"It has ended up that we have gone directly to the source, China, in order to get the finest teas and to understand the magnitude of the tea culture in the world! "

what teashop are you talking about?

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Re: Wild Arbor Buds

Postby solitude » Apr 13th, '12, 16:11

It can be something similar to this>
http://www.yunnansourcing.com/store/product.php?id_product=1975
I have a sample of it, i will try it soon.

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Re: Wild Arbor Buds

Postby gingkoseto » Apr 13th, '12, 17:17

debunix wrote:...from a wild growing/undomesticated Camellia varietal specific to the Yunnan/Myanmar border region. Sometimes referred to as "Ye Sheng" or "wild" tea by indigenous populations, this is not a Camellia varietal traditionally used in the manufacture of Pu Erh tea; ...

It is not a standard C. sinensis...


I think this is something very important about ya bao. I don't know if anybody has run (genetic?) test on the ya bao products - probably not - but I don't believe most, if any, ya bao products in the market are from C. sinensis, although some of them might be from Camellia family.

I don't find much similarity between ya bao and puerh, nor white tea, except that it's usually from puerh producing region.

There are anecdotal stories that some ya bao perfectly enjoyed by local people could get some other people into "drunk"/dizzy/nausea syndromes. But I guess most of those selected for the "outside" market are the mild and friendly ones, otherwise it would have been detected by dealer/wholesaler/seller before letting down a consumer.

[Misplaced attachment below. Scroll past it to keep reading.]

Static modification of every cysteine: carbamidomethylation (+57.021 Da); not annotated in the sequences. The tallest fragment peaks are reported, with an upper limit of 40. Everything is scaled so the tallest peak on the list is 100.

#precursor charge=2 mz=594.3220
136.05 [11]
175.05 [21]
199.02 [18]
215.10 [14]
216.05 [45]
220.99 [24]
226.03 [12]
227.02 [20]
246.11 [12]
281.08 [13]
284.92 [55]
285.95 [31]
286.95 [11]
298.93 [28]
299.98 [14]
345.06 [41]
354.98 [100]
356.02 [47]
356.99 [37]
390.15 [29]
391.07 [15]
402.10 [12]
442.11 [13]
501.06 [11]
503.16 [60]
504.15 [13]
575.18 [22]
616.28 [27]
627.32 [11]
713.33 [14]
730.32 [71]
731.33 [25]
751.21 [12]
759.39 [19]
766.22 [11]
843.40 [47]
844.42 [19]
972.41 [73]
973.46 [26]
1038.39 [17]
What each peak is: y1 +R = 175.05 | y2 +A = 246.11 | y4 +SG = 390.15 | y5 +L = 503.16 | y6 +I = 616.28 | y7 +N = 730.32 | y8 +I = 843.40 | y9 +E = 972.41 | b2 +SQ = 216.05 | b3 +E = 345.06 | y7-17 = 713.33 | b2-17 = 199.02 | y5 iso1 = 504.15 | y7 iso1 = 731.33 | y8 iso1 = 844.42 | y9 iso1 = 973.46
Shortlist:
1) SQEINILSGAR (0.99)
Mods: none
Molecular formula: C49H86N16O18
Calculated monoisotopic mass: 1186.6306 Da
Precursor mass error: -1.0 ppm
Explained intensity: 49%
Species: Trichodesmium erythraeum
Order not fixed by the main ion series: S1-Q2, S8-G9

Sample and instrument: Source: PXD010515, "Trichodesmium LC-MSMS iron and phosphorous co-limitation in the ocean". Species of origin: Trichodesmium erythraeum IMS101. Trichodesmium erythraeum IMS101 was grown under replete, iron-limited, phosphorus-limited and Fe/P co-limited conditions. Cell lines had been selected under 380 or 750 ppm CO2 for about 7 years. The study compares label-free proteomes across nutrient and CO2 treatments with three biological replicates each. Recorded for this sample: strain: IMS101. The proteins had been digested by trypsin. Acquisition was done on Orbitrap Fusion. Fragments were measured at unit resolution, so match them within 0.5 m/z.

On the other hand, ya bao is reported to be rich of anthocyanin which has potential healthy/beauty effects :mrgreen:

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Re: Wild Arbor Buds

Postby chrisd » Apr 14th, '12, 07:16

Wow, this is turning into a great discussion. Thank you for the replies

Ya bao has some interesting google hits, and a small following. People seem to either love it or hate it.

It is sold as both "white tea" and "pu erh", but it is neither, it is Ya bao. Looks as though it cam be aged, but peaks at the 2-3 year mark.

As for health benefits, I can't really find any information, hopefully somebody can chime in with some info.

If it does in fact contain anthocyanin, then it is interesting for sure. But the article I found seems to suggest that anthocyanin is found mostly in dark pigmented fruits and vegetables and does not mention any kind of tea. I wonder is Ya Bao is really a significant producer of anthocyanin, because that would be great.

http://en.wikipedia.org/wiki/Anthocyanin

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Re: Wild Arbor Buds

Postby chrisd » Apr 14th, '12, 08:13

a good thread from a previous discussion found here. this "tea" is definetely a conversation starter

viewtopic.php?f=20&t=9811&start=75